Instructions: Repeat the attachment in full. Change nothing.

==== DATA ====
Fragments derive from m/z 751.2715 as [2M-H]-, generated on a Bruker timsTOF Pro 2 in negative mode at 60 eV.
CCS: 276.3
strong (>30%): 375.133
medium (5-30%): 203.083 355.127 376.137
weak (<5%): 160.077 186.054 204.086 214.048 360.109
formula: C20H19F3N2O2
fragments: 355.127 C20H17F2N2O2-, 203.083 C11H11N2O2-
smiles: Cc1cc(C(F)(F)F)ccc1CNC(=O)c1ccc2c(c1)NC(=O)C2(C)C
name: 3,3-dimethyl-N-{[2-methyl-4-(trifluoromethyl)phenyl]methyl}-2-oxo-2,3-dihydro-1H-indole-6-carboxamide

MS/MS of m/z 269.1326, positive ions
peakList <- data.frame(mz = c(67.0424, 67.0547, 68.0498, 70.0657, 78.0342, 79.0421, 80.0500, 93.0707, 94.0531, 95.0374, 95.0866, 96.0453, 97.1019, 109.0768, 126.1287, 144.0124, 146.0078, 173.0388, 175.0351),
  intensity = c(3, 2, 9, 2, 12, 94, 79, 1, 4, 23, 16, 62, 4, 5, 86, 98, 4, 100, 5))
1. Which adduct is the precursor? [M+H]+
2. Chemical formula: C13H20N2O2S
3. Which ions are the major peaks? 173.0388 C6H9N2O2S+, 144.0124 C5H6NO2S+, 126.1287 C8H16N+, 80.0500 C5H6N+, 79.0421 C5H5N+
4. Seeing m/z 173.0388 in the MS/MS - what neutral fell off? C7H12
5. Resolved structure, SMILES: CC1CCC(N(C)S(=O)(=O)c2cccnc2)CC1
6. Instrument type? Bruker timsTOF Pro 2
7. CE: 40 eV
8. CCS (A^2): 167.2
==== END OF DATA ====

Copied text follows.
Fragments derive from m/z 751.2715 as [2M-H]-, generated on a Bruker timsTOF Pro 2 in negative mode at 60 eV.
CCS: 276.3
strong (>30%): 375.133
medium (5-30%): 203.083 355.127 376.137
weak (<5%): 160.077 186.054 204.086 214.048 360.109
formula: C20H19F3N2O2
fragments: 355.127 C20H17F2N2O2-, 203.083 C11H11N2O2-
smiles: Cc1cc(C(F)(F)F)ccc1CNC(=O)c1ccc2c(c1)NC(=O)C2(C)C
name: 3,3-dimethyl-N-{[2-methyl-4-(trifluoromethyl)phenyl]methyl}-2-oxo-2,3-dihydro-1H-indole-6-carboxamide

MS/MS of m/z 269.1326, positive ions
peakList <- data.frame(mz = c(67.0424, 67.0547, 68.0498, 70.0657, 78.0342, 79.0421, 80.0500, 93.0707, 94.0531, 95.0374, 95.0866, 96.0453, 97.1019, 109.0768, 126.1287, 144.0124, 146.0078, 173.0388, 175.0351),
  intensity = c(3, 2, 9, 2, 12, 94, 79, 1, 4, 23, 16, 62, 4, 5, 86, 98, 4, 100, 5))
1. Which adduct is the precursor? [M+H]+
2. Chemical formula: C13H20N2O2S
3. Which ions are the major peaks? 173.0388 C6H9N2O2S+, 144.0124 C5H6NO2S+, 126.1287 C8H16N+, 80.0500 C5H6N+, 79.0421 C5H5N+
4. Seeing m/z 173.0388 in the MS/MS - what neutral fell off? C7H12
5. Resolved structure, SMILES: CC1CCC(N(C)S(=O)(=O)c2cccnc2)CC1
6. Instrument type? Bruker timsTOF Pro 2
7. CE: 40 eV
8. CCS (A^2): 167.2